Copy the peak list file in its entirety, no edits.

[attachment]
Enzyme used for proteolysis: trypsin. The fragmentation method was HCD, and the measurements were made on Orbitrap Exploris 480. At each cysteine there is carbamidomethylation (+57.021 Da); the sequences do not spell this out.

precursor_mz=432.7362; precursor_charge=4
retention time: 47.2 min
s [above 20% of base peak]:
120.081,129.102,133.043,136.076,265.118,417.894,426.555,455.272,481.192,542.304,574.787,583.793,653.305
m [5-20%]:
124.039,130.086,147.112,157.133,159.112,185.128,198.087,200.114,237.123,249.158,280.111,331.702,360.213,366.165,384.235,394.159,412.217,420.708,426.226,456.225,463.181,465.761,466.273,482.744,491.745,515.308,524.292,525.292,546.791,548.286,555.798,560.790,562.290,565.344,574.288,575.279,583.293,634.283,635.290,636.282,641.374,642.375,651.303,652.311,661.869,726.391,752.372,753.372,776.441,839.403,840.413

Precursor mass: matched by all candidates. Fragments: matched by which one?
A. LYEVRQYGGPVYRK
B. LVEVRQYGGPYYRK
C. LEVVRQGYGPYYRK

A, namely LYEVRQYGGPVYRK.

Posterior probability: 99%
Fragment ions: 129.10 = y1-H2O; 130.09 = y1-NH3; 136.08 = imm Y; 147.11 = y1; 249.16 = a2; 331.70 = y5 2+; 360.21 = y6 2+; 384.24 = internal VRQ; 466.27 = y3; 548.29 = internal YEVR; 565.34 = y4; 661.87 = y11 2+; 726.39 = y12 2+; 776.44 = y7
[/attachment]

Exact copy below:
Enzyme used for proteolysis: trypsin. The fragmentation method was HCD, and the measurements were made on Orbitrap Exploris 480. At each cysteine there is carbamidomethylation (+57.021 Da); the sequences do not spell this out.

precursor_mz=432.7362; precursor_charge=4
retention time: 47.2 min
s [above 20% of base peak]:
120.081,129.102,133.043,136.076,265.118,417.894,426.555,455.272,481.192,542.304,574.787,583.793,653.305
m [5-20%]:
124.039,130.086,147.112,157.133,159.112,185.128,198.087,200.114,237.123,249.158,280.111,331.702,360.213,366.165,384.235,394.159,412.217,420.708,426.226,456.225,463.181,465.761,466.273,482.744,491.745,515.308,524.292,525.292,546.791,548.286,555.798,560.790,562.290,565.344,574.288,575.279,583.293,634.283,635.290,636.282,641.374,642.375,651.303,652.311,661.869,726.391,752.372,753.372,776.441,839.403,840.413

Precursor mass: matched by all candidates. Fragments: matched by which one?
A. LYEVRQYGGPVYRK
B. LVEVRQYGGPYYRK
C. LEVVRQGYGPYYRK

A, namely LYEVRQYGGPVYRK.

Posterior probability: 99%
Fragment ions: 129.10 = y1-H2O; 130.09 = y1-NH3; 136.08 = imm Y; 147.11 = y1; 249.16 = a2; 331.70 = y5 2+; 360.21 = y6 2+; 384.24 = internal VRQ; 466.27 = y3; 548.29 = internal YEVR; 565.34 = y4; 661.87 = y11 2+; 726.39 = y12 2+; 776.44 = y7